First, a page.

Mongolia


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Mongolia Human Rights

Law enforcement officials continued to commit human rights abuses with impunity. Authorities failed to prevent, investigate and punish attacks against lesbian, gay, bisexual and transgender people including attacks by law enforcement officials. Information on the use of the death penalty remained a state secret.

Allegations of law enforcement officials committing torture and other ill-treatment were frequently dismissed by the State General Prosecutor’s Office with no or inadequate investigation.

In July, the Parliament passed an Amnesty Law which led to over 2,192 people being released for minor crimes and misdemeanours committed before 24 June 2009. Those released included people being detained for alleged crimes committed during the July 2008 riot.

An investigation by the Special Investigation Unit into the case of four senior police officials suspected of authorizing and distributing live ammunition and 10 police officers suspected of using live ammunition in July 2008 was completed on 15 February. Further procedures to initiate prosecution were stalled until November because the defendants and their lawyers did not return the case files to the Special Investigation Unit. It was unclear how the Amnesty Law would impact on the prosecutions.

Death Penalty

All aspects of the death penalty are considered a state secret. The families and lawyers of those on death row received no prior notification of execution and the bodies of those executed were never returned to their families.

Mongolia Newsroom



February 22, 2016 • Press Release

Amnesty International’s Annual State of the World Report Slams Governments, Including the U.S., for Global Assault on Freedoms

On the launch of its 2015 State of the World report, Amnesty International USA urged President Obama to use his last year in office to bring U.S. laws and policies in line with international human rights standards.

February 18, 2016 • Press Release

Your rights in jeopardy, global assault on freedoms, warns Amnesty International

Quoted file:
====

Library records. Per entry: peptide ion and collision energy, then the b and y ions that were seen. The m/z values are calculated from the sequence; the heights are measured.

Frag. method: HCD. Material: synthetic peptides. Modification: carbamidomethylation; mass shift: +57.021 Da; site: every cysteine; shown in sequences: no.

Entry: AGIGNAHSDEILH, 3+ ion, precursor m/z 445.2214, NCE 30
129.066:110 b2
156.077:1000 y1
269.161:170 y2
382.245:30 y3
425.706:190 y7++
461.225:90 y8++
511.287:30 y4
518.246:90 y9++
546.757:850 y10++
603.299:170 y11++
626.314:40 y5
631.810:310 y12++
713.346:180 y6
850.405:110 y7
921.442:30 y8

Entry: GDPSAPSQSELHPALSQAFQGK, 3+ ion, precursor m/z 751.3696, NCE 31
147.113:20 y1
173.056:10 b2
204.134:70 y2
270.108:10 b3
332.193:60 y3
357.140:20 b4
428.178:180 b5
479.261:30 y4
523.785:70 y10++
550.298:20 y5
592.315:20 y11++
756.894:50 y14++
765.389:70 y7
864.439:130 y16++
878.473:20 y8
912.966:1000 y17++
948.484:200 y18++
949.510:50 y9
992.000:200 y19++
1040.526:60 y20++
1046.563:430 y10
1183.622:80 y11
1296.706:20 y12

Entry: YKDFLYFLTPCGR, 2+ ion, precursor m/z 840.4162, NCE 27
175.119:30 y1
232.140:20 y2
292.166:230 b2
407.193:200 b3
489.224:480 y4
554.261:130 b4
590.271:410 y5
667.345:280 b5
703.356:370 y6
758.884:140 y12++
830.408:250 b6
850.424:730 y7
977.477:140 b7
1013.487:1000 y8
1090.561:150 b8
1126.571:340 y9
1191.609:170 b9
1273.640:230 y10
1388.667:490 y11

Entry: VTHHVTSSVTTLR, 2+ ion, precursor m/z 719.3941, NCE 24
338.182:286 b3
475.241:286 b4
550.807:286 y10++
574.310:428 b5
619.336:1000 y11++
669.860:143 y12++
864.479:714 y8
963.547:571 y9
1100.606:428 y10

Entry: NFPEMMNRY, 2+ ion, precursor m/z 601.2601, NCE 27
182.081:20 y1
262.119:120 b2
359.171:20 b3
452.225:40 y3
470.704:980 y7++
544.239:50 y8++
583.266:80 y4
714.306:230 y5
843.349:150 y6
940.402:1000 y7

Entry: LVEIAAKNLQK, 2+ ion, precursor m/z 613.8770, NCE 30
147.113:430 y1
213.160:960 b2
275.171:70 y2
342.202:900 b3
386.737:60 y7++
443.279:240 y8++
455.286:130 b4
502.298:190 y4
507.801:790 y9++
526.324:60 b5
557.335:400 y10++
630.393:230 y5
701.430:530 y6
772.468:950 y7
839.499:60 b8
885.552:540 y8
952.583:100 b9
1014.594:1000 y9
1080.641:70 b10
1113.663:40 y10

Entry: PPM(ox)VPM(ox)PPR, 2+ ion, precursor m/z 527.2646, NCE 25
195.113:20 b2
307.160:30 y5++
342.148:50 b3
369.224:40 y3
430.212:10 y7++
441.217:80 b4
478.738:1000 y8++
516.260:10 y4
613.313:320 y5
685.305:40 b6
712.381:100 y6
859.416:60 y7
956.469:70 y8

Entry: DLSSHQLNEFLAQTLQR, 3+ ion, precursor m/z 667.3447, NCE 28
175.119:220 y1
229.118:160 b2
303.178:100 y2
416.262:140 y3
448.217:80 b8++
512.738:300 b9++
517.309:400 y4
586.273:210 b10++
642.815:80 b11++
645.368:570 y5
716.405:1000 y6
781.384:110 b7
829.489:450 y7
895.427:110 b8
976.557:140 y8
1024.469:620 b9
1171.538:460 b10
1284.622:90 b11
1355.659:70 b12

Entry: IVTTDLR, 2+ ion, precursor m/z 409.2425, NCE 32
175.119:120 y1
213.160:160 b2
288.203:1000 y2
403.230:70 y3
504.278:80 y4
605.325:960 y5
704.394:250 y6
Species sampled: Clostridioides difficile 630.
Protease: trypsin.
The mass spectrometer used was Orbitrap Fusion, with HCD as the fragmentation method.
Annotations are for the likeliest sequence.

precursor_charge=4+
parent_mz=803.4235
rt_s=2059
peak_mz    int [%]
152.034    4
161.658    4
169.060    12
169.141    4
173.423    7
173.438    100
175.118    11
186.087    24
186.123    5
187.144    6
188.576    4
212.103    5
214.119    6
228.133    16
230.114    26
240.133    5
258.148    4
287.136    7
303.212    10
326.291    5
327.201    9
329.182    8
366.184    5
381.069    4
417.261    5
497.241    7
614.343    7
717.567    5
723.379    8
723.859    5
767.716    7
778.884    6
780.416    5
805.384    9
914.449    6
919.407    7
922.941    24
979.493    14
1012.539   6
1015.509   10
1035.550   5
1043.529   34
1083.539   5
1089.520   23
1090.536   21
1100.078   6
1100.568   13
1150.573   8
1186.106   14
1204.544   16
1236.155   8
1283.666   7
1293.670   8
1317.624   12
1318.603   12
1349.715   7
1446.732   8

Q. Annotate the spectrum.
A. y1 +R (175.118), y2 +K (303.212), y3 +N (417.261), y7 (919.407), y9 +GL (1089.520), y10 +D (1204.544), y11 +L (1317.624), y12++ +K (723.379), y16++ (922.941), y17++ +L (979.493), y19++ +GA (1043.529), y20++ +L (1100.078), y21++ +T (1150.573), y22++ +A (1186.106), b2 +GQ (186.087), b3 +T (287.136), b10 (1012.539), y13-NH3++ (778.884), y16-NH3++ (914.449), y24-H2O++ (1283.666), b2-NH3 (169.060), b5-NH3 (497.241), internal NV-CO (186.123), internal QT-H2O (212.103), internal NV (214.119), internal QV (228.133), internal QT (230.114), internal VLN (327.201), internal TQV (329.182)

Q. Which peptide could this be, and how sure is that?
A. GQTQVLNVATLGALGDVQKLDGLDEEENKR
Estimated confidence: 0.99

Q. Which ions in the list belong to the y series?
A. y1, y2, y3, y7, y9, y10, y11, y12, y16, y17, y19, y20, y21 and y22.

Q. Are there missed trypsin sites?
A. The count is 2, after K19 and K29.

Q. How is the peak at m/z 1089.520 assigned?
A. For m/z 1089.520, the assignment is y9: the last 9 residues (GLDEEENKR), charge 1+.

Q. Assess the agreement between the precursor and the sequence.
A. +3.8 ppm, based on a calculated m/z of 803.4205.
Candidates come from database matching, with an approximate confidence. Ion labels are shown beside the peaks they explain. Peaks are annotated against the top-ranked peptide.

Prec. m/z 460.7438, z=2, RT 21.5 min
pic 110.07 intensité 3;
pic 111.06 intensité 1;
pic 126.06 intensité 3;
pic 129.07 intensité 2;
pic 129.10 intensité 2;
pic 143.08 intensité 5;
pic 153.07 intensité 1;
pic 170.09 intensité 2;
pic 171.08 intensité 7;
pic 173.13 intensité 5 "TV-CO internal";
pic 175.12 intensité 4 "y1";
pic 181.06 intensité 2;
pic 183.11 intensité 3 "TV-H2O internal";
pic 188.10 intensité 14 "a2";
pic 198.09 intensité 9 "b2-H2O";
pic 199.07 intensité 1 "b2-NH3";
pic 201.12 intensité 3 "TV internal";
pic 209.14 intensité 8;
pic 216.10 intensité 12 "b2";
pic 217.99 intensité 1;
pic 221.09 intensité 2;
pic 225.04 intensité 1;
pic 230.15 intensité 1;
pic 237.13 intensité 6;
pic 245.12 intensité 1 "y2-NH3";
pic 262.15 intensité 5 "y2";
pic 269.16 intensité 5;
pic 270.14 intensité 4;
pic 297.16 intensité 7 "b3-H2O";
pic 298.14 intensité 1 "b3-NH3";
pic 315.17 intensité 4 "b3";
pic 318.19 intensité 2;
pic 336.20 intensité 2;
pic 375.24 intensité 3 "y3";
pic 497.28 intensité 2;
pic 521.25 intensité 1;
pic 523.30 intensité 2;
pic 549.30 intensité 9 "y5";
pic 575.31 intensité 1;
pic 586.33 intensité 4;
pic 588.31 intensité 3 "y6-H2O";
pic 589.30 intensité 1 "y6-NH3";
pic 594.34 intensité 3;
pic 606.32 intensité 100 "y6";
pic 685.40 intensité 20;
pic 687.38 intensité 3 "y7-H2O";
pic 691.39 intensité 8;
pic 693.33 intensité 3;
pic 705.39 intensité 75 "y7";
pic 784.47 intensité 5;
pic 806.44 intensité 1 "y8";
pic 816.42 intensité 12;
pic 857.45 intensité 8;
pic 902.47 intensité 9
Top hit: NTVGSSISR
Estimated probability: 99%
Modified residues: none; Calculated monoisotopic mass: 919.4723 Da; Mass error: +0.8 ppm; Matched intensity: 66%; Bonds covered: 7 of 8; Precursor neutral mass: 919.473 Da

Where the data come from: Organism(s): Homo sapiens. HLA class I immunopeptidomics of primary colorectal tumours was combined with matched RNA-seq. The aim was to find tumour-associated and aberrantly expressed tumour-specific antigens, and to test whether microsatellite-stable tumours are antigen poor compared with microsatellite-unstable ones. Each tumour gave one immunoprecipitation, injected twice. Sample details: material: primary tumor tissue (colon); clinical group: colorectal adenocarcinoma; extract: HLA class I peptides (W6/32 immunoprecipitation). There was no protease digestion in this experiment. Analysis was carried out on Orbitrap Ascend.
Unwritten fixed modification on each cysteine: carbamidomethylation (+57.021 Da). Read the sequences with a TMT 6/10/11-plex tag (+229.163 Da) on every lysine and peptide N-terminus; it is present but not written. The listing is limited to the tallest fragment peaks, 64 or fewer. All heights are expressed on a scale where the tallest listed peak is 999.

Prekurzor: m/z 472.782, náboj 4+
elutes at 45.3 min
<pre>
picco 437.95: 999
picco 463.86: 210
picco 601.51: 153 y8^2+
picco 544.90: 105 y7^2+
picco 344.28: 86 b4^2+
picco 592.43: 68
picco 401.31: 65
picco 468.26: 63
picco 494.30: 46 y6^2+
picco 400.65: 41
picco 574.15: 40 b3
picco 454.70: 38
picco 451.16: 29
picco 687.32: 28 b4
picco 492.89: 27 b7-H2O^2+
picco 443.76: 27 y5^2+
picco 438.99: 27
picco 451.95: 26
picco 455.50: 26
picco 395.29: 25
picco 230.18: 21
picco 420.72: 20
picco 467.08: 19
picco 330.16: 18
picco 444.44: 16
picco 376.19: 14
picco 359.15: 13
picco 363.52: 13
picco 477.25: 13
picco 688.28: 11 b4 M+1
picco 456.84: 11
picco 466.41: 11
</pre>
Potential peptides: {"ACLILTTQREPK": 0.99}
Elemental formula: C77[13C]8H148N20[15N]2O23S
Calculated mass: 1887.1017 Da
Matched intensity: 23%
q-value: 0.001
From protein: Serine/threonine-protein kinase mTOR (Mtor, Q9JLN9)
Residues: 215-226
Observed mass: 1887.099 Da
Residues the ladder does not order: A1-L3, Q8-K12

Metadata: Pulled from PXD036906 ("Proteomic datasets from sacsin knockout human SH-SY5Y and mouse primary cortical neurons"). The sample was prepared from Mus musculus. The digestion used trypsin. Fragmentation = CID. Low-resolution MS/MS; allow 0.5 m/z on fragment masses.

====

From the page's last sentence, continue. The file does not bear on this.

International protection of human rights is in danger of unravelling as short-term national self-interest and draconian security crackdowns have led to a wholesale assault on basic freedoms and rights, warned Amnesty International as it launched its annual assessment of human rights around the world. “Your rights are in jeopardy: they are being treated with utter contempt by many governments around the world,” said Salil Shetty, Secretary General of Amnesty International.

February 18, 2016 • Report

Amnesty International State of the World 2015-2016

International protection of human rights is in danger of unravelling as short-term national self-interest and draconian security crackdowns have led to a wholesale assault on basic freedoms and rights, warned Amnesty International as it launched its annual assessment of human rights around the world. “Your rights are in jeopardy: they are being treated with utter contempt by many governments around the world,” said Salil Shetty, Secretary General of Amnesty International.

February 25, 2015 • Report

State of the World 2014/2015

This has been a devastating year for those seeking to stand up for human rights and for those caught up in the suffering of war zones. Governments pay lip service to the importance of protecting civilians. And yet the world's politicians have miserably failed to protect those in greatest need. Amnesty International believes that this can and must finally change.

May 21, 2013 • Report

Annual Report: Mongolia 2013

Mongolia Head of state Tsakhia Elbegdorj Head of government Norovyn Altankhuyag (replaced Sükhbaataryn Batbold) Mongolia took one step closer to abolishing the death penalty by acceding to the Second Optional Protocol to the ICCPR. Trials of high-profile individuals, including political figures, failed to meet international standards of fairness. Lack of due process led to forced …

January 5, 2012 • Press Release

Amnesty International Welcomes Mongolia’s “Vital Step” Toward Abolishing Death Penalty, as a Model for Other Countries in the Asia-Pacific Region

Amnesty International USA said today Mongolia's "vital step" toward abolishing the death penalty should serve as a model for other countries in the region and elsewhere, including the United States, to end the ultimate cruel and degrading punishment.

March 19, 2011 • Report

Annual Report: Mongolia 2010

Head of state Tsakhia Elbegdorj (replaced Nambaryn Enkhbayar in June) Head of government Batbold Sukhbaatar (replaced Sanjaagiin Bayar in October) Death penalty Retentionist Population 2.7 million Life expectancy 66.2 years Under-5 mortality (m/f) 49/40 per 1,000 Adult literacy 97.3 per cent Law enforcement officials continued to commit human rights abuses with impunity. Authorities failed to …